When executives from across the globe pushed to exclude Russians from events and further isolate the nation for its invasion of Ukraine, an article of faith in global sports — that athletes should not be penalised for the conduct of their governments — shattered on Monday.
The International Olympic Committee has suggested that athletes from Russia and Belarus, which has enabled Russian soldiers to use its territory, be excluded from participating in sporting events in the future. In effect, FIFA, soccer’s international governing body, has prevented Russia from qualifying for the 2018 World Cup for men. As a result, the International Ice Hockey Federation announced that Russian and Belarusian teams would be prohibited from participating in its events, including this year’s world championships, and the National Hockey League ceased its economic operations in the country.
The penalties served as a stinging rebuke to Moscow and Minsk from the sporting world, which has long tried, if unsuccessfully, to portray competition as a distinct entity from politics.
An international decision on whether or not to let Russian and Belarusian athletes to participate in the Paralympic Games in Beijing, which are set to begin on Friday, is anticipated on Wednesday by the International Paralympic Committee (IPC).
However, the events of the day left little question that Russia and Belarus, who had previously come under fire for doping violations and authoritarianism, would be further isolated from the rest of the athletic world as a result of the day’s events.
Russian and Belarusian athletes should be barred from competing in international sports competitions, according to a recommendation made by the International Olympic Committee on Monday. The I.O.C. cited “the integrity of global sports competitions” and “the safety of all participants” as justifications for its decision.
Events organisers and the federations that administer individual sports will be responsible for determining whether or not to abide by the I.O.C.’s recommendation, which the committee suggested might not be implemented “on short notice for organisational or legal reasons,” according to the committee.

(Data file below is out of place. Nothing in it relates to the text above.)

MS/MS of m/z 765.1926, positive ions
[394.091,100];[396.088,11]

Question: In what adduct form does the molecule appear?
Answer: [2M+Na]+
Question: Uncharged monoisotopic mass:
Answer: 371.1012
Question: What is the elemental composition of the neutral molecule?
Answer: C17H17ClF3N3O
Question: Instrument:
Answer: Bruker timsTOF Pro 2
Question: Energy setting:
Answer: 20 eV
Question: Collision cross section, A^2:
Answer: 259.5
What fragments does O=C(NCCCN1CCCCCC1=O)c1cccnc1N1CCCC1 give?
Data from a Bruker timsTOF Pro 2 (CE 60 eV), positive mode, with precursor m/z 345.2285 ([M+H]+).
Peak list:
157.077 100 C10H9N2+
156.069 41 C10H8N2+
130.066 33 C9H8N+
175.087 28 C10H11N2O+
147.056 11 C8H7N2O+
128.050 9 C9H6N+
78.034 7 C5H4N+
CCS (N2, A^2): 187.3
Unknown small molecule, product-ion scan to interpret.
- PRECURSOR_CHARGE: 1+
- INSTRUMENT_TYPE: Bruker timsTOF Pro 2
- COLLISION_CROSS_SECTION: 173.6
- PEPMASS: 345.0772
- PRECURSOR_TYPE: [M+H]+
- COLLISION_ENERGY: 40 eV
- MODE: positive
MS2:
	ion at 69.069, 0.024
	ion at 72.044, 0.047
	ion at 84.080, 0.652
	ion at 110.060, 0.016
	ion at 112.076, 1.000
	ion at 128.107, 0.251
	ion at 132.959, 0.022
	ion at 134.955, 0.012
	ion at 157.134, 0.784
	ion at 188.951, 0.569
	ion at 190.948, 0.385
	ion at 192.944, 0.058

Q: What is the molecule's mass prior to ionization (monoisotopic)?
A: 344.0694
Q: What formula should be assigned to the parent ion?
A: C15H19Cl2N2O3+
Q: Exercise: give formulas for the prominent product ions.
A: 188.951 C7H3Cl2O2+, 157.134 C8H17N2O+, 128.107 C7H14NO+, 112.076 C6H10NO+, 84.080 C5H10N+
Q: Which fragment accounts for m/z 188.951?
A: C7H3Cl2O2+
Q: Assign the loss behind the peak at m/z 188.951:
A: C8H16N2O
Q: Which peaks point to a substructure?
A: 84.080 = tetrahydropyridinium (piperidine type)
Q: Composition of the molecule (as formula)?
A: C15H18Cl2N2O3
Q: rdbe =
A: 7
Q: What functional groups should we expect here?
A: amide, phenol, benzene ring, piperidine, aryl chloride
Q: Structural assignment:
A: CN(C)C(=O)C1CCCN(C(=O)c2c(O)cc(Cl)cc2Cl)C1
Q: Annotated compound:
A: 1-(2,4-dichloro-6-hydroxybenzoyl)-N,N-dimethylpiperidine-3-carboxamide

There looked to be a mention to the approaching Paralympic Games, which are likely to bring more than 70 participants from Russia and roughly a dozen from Belarus, according to reports.
The International Paralympic Committee, as well as officials from Belarus and the Russian Paralympic Committee, did not immediately reply to a request for comment. Russia’s Olympic Committee president, Stanislav Pozdnyakov, said in a statement on Monday that the I.O.C. suggestion was “seriously” opposed by him and other Russian authorities because it “contravenes the spirit of the Olympic movement, which should unify rather than divide.”
Russian Federation and its teams were suspended from all competitions and barred from qualifying for the 2022 World Cup only hours before FIFA announced that Russia and its teams had been barred from qualifying for the 2022 World Cup, just weeks before they were to play for one of Europe’s final two spots in this year’s tournament.
In a statement issued jointly by FIFA and its European equivalent, UEFA, the organisations said the ban on Russia will remain in effect “until further notice.” FIFA has come under fire for its initial hesitance to remove Russia from play.
As part of its efforts to cut its links with Russia, UEFA said that it has terminated a sponsorship relationship with the Russian energy company Gazprom. The decision to relocate this year’s Champions League final from St. Petersburg, Russia, was the first step in the process. According to reports, the arrangement was worth $50 million each year to European soccer.
Though significantly more widespread, Monday’s outpouring of censure came after days of mounting fury among sports executives and demands from political leaders and sportsmen alike. Last week, Olympic administrators pressured federations to postpone or relocate games in Belarus and Russia, which they said were a priority.
Vladimir V. Putin, the president of Russia, who has long lauded the importance of sports in his own life as well as the importance of athletics in his country’s aspirations, has been under growing personal pressure in recent months. Recently, he was removed from his position as honorary president of the International Judo Federation, and World Taekwondo revoked the honorary black belt it awarded him in 2013.
Putin was stripped of the International Olympic Committee’s highest accolade, which he had won in 2001. On February 4, he attended the opening ceremony of the Beijing Olympics, despite the fact that his men were massing near the Ukrainian border in preparation for an invasion.